Well, it happened again. Another visit from our out-of-state son and his wonderful wife and children ended today, as I took them to the airport for their flight home.
The length of time of their visits always seems to be too short, no matter how long they are here. I have come to believe that even if they were able to visit for a month, I would feel the same sadness on the last day of their trip.
I know that many who will read this have experienced this very same scenario, as we live in a day and age where family members often leave the area of their upbringing to pursue a career several states away.
Cindy and I did the very same thing when we moved to Florida in 1985, and though we believed that our move was in line with God’s plan for our lives, it still changed our family, and also the family members left behind.
The key is to enjoy those special times, to make memories together when we can, to grab every moment that can be spent together.
And, because of the love of Jesus that binds us into His family, we can also experience some of that “family love” with friends who become dear to our hearts, perhaps enjoying a love that would be on par with our own blood relatives.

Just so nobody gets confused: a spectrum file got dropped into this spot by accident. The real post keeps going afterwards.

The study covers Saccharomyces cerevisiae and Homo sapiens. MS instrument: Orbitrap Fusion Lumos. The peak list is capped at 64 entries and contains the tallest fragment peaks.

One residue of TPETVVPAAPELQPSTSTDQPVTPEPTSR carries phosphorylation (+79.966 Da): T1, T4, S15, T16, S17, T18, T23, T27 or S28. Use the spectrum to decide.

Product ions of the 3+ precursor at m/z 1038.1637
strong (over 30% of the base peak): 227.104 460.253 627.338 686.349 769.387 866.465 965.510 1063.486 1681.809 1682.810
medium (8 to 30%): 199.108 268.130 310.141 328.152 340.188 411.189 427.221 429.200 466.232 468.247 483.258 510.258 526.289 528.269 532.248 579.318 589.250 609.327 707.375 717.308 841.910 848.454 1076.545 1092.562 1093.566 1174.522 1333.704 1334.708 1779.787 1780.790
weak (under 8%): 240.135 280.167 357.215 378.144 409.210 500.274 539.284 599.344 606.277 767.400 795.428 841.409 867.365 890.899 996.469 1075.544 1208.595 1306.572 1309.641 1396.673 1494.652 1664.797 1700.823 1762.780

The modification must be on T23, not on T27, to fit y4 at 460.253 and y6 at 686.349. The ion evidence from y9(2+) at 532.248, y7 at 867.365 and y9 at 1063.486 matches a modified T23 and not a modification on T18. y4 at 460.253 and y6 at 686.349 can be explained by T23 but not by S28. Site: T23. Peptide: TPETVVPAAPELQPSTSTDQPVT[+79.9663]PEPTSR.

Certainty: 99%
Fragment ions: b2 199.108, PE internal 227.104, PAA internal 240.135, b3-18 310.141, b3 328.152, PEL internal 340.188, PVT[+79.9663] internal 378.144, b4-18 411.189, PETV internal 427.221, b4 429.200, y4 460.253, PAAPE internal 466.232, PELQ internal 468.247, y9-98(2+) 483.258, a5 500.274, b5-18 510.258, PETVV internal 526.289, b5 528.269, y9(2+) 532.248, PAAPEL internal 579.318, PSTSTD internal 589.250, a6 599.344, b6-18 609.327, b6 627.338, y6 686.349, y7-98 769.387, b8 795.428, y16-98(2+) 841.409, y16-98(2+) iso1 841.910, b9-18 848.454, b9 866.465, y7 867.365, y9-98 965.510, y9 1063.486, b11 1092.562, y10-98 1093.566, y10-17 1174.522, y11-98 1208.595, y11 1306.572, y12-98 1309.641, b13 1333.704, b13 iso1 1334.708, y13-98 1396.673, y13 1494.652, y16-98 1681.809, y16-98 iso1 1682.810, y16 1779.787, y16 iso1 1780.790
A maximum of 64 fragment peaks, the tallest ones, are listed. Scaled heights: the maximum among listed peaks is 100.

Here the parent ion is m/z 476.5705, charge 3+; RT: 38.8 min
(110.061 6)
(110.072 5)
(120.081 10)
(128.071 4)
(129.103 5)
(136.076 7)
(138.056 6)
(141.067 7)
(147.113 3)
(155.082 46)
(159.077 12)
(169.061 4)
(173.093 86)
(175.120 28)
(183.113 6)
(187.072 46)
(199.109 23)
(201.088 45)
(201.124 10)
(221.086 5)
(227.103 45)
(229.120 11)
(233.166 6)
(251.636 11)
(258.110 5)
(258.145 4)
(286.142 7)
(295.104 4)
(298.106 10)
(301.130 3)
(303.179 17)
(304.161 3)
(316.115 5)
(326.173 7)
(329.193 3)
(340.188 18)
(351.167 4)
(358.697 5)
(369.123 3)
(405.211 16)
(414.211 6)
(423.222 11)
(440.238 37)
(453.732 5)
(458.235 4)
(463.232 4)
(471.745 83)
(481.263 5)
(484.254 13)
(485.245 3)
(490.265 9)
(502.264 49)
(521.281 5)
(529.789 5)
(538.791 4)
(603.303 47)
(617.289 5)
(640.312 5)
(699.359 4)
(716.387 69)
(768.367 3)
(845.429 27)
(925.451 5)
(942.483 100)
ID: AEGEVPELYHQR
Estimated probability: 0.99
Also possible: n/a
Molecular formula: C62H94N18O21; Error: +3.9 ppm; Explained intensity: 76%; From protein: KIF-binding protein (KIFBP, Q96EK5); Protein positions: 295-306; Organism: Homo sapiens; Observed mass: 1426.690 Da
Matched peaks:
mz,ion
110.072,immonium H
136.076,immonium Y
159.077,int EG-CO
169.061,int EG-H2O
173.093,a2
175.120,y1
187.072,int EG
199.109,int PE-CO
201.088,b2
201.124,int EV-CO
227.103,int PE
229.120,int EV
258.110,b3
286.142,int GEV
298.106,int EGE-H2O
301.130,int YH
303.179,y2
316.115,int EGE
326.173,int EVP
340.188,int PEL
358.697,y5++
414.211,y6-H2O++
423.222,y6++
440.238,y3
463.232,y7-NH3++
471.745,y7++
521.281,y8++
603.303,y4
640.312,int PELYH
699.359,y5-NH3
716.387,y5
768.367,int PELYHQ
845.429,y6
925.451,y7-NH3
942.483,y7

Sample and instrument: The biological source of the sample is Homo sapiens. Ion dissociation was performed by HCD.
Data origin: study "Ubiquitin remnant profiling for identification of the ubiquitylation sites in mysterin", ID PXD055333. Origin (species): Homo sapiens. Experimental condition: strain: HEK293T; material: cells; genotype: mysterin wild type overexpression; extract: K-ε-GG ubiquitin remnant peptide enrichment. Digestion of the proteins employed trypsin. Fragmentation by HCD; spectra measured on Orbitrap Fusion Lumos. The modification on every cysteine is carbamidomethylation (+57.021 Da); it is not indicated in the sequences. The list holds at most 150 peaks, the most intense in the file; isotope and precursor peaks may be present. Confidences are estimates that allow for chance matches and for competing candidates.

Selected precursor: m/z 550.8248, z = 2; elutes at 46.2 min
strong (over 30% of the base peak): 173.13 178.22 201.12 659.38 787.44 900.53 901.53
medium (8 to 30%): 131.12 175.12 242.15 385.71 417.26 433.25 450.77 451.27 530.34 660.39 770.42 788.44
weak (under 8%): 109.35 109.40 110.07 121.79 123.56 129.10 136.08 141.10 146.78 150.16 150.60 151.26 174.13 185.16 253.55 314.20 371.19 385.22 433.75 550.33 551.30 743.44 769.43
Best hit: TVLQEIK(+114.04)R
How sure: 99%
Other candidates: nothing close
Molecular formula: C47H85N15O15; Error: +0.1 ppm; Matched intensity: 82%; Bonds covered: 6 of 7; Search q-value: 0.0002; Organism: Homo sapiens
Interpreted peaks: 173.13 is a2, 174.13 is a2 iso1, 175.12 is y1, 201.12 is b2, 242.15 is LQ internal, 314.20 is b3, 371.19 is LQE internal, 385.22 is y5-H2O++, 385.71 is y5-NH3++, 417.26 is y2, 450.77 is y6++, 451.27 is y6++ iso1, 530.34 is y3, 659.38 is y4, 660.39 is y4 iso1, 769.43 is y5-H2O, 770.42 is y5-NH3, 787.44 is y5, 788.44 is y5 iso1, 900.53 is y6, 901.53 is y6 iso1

This family or family-type love is a precious gift, one not to be taken for granted, or to be neglected. While this morning was painful, it was also a blessing because I know that my son’s move was a good one, and it has born great fruit in their marriage and in their children.
While it still hurt when I hugged his neck that last time in front of the airport departing gate, the confidence I have in knowing that he is where he was called to be helps mitigate the sting of their absence.
The apostle Paul experienced this kind of love we can see it in his writings, including 1 Corinthians 4, where Paul describes Timothy as a beloved child, a son if you will. And in Philippians 1:3, Paul writes to his friends saying, “I thank my God in all my remembrance of you…” (ESV).
A parent’s love for their children, or a children’s love for their parents, or the love that we have for dear friends with whom we worship in our churches—in each of these scenarios we can see what a precious gift we can have in relationships.
If that doesn’t currently ring true for you, then it isn’t too late to pray. Ask God to draw you closer to your family, or to those dear friends. Work to spend as much time together as you can.
There was a popular pop song that everyone loved in the 70s. It had a line in the lyrics that talked about how precious and few are the moments that we share together. That’s more than just a good lyric. It is truth to be discovered, developed and enjoyed.